The backbone amide-15N transverse cross-correlation rates (ηxy) are receptive to internal and overall motions of the protein30,74 therefore structured elements such as alpha-helices, beta-sheets and turns may undergo differential dynamics in their three-dimensional arrangement. Figure 5 shows a distribution of cross-correlation rates across alpha-helices, beta-sheets, turns and the loop-regions that include termini along with the linker-region across the amino acid sequence. It is evident from Figure 5 that there is hardly any difference between the mean values of backbone amide-15N transverse cross-correlation rates for residues in alpha-helix (16.08 s−1), beta-sheet (15.05 s−1) and turn (14.54 s−1) regions. On the other hand, the mean value of the cross-correlation rate for residues in the termini and linker region is 6.83 s−1. It should also be noted that the span of 15N transverse cross-correlation rate values for alpha-helix and beta-sheet residues is smaller than that for the turn and loop-region residues. This narrow distribution of cross-correlation rate suggests a uniform characteristic of the 15N transverse cross-correlated relaxation rates in amide backbone of alpha-helices and beta-sheets wherein the residues are experiencing direct and indirect H-bonding interactions. The large fluctuations of transverse cross-correlation rates in turns and loop-regions are attributed to their more flexible nature especially in the N-terminus, C-terminus and the linker region as compared to the residues in alpha-helices and beta-sheets. However, the variation of cross-correlation rates in the individual turns in the structured regions of the cytb5’s soluble domain is slightly less pronounced indicating less flexibility as compared to the residues in the termini and the linker-region of the protein.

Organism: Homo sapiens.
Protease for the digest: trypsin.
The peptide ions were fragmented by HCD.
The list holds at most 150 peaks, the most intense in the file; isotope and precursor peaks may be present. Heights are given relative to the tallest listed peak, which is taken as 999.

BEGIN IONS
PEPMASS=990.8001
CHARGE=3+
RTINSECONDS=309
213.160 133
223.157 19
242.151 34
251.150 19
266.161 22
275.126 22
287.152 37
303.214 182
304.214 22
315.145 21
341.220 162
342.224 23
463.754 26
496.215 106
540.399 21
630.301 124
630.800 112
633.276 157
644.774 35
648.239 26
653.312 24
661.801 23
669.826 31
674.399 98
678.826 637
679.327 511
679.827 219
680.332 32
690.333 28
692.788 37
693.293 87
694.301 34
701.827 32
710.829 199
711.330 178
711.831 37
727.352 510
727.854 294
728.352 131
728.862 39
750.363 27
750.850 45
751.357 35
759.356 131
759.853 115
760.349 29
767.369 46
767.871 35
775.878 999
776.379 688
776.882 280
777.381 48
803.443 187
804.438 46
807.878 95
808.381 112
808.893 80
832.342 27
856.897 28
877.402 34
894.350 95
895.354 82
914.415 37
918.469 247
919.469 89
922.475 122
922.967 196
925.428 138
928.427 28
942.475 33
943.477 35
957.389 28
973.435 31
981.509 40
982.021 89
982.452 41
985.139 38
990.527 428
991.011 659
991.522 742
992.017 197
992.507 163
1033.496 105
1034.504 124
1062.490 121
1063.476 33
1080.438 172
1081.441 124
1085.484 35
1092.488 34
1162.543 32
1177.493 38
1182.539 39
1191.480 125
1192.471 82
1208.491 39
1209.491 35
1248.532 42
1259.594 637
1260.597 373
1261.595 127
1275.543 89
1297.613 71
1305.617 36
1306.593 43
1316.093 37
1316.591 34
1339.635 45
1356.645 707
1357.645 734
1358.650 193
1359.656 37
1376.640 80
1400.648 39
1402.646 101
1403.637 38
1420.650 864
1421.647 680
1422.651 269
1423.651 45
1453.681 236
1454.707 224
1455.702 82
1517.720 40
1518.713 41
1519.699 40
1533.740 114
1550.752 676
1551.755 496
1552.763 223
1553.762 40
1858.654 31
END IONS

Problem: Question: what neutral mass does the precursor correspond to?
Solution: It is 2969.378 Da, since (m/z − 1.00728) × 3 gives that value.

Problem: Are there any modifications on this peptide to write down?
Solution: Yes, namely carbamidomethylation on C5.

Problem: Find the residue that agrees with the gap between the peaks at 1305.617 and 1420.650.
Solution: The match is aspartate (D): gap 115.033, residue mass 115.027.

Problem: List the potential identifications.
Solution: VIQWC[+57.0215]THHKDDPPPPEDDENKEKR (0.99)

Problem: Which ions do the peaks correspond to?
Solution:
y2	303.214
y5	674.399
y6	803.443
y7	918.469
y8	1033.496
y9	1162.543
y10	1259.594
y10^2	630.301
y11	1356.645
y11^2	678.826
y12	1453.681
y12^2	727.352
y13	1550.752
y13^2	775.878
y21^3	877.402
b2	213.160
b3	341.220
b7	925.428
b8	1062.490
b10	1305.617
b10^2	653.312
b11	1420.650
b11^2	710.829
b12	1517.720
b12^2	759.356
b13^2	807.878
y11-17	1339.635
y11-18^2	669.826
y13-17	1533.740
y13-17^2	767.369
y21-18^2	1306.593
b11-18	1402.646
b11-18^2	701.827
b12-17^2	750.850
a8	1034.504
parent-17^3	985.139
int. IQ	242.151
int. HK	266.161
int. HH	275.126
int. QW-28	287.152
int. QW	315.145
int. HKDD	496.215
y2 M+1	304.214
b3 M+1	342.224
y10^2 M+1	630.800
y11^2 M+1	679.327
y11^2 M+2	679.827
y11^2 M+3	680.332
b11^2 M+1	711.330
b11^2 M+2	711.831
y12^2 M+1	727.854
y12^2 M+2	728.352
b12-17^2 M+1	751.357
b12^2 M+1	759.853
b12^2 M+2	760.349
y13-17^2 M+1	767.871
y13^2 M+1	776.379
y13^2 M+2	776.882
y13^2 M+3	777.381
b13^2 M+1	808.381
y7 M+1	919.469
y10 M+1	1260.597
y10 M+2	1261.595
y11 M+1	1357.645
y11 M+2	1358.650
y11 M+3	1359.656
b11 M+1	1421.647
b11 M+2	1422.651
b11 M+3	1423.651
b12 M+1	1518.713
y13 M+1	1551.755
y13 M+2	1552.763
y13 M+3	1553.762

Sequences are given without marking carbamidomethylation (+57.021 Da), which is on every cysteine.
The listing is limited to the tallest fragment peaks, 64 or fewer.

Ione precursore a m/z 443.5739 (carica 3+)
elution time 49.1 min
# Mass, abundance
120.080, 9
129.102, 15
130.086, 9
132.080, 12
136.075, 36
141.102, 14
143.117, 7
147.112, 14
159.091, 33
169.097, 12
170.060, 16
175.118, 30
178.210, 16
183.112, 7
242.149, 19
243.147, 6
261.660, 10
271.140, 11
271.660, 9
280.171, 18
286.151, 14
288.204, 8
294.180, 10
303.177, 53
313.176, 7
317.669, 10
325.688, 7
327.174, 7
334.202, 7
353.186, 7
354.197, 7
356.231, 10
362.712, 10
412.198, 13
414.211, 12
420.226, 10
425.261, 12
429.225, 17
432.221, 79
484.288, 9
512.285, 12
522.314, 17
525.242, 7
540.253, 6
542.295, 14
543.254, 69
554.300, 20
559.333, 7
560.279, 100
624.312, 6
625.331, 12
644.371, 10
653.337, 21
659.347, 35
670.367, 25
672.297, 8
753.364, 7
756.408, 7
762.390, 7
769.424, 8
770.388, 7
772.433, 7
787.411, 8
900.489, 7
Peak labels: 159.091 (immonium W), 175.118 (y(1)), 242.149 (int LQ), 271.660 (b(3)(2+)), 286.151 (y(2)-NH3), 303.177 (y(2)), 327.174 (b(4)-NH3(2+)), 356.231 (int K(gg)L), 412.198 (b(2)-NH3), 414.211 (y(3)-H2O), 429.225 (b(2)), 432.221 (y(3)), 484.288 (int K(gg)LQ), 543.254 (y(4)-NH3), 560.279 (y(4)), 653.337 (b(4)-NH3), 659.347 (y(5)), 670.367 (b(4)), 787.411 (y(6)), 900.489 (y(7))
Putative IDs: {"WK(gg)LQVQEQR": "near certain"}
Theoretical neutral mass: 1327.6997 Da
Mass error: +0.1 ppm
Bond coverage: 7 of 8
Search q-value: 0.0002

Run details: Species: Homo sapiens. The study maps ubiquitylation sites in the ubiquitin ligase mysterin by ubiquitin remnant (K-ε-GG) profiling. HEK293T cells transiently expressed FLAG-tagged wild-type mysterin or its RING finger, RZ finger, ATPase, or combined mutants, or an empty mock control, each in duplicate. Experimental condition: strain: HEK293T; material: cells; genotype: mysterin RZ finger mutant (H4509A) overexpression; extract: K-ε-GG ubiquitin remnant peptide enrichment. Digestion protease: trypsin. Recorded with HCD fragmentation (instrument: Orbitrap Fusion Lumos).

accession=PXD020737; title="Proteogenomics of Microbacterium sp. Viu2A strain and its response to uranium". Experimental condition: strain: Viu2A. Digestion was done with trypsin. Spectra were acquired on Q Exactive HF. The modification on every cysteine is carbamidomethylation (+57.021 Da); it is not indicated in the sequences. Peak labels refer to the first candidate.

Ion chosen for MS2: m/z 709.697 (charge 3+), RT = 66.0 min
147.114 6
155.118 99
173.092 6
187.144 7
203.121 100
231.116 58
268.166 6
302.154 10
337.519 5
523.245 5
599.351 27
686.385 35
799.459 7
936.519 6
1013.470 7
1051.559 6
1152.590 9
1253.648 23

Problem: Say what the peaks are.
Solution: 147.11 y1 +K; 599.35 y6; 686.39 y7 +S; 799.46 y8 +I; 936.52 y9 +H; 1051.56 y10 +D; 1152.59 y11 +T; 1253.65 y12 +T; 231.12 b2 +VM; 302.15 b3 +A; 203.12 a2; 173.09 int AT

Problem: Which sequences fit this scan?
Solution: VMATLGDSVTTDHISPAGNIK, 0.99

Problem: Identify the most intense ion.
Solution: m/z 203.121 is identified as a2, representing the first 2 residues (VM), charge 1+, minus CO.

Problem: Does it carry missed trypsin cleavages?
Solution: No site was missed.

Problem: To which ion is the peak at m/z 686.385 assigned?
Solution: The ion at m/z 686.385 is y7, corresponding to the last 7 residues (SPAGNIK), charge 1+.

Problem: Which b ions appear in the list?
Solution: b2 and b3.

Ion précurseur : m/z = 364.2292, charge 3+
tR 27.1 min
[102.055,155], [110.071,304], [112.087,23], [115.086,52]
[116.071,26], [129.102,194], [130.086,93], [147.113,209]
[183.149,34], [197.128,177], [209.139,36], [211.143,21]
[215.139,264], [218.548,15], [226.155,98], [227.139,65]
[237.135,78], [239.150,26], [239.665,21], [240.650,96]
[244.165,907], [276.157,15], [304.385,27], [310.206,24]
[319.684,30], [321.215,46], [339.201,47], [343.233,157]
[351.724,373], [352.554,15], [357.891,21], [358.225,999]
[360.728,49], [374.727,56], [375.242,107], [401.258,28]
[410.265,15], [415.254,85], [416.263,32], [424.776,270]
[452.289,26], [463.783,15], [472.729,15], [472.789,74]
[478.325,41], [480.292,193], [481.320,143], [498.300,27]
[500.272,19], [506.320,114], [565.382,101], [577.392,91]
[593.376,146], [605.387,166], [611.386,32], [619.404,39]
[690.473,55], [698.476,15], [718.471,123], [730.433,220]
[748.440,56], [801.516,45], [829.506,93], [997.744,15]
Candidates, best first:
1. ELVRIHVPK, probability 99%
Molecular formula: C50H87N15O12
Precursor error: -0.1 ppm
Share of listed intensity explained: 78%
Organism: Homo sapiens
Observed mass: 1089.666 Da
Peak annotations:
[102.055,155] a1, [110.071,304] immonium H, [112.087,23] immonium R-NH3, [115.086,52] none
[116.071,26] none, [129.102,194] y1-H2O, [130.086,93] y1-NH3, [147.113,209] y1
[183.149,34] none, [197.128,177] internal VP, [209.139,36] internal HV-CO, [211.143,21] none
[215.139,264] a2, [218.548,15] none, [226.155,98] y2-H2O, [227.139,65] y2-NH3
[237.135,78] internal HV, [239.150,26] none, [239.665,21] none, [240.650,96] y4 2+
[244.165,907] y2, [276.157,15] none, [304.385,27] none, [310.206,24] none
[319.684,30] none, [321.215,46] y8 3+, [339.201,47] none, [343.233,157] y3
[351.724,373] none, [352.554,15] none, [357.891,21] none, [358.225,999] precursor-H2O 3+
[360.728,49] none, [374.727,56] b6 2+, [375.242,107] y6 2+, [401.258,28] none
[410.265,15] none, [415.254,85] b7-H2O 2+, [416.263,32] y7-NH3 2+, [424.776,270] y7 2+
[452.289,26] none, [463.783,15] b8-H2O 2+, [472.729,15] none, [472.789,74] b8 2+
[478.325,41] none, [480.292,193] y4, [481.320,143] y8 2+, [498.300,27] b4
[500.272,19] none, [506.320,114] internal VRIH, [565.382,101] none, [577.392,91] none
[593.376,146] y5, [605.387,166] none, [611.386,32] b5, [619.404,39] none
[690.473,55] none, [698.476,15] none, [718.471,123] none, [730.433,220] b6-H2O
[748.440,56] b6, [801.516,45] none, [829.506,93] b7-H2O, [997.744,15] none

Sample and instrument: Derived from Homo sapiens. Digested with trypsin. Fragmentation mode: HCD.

The measured backbone amide-15N transverse cross-correlation rates (ηxy) were used to determine the span of 15N CSA (σ|| − σ) values for membrane-bound cytb5. Based on an approach described by Fushman et al., ηxy/R2 = 2dc(P2(cosβ))/d2 + c2) was used in our calculation by assuming axially symmetric CSA tensors;28,29,56 where is the dipolar coupling constant, rN-H is the 15N-1H bond length, γi is the gyromagnetic ratio of a nucleus i, μo is the permeability constant, and ħ is the Plank’s constant (h) divided by 2π. The parameter c = −ωN(σ|| − σ)/3 is the CSA constant; where ωN is the 15N Larmor frequency. P2(cosβ) is the Legendre polynomial with β representing the angle between the N-H dipolar vector and the least shielded component of the 15N CSA tensor described in principal axis system and R2 represents the average transverse relaxation rate. The corresponding backbone amide-15N CSA (σ|| − σ) tensors for cytb5 are plotted as a function of the residue number in Figure 6 and are also listed in Table S2 (see the Supporting Information). The calculation of 15N CSA (σ|| − σ) tensors for backbone amide residues of cytb5 was performed by assuming effective internuclear distance rN-H =1.023 Å and an angle β = 18°. The 15N CSAs (refer to Table S2 in the supporting information) are smaller for residues in the termini and the linker regions as compared to that of the residues in the structured regions of the protein. However, it is important to note that the experimentally determined CSA values for these residues could be inaccurate as they undergo a fast motion in the NMR time scale (ps-ns rotational correlation time) as determined from heteronuclear nuclear Overhauser enhancement along with T1 and T2-measurements; the experimentally measured R2 values are reported in Table S3 of the Supporting Information. Due to such fast motion, CSA tensors can be time-dependent for these residues and therefore the solution NMR method used in this study may not be accurate.30,45 As a consequence, we have not included these residues in our further analysis of data; in fact, Figure 6 does not include the CSA values for residues in the N- and C-termini and the linker region.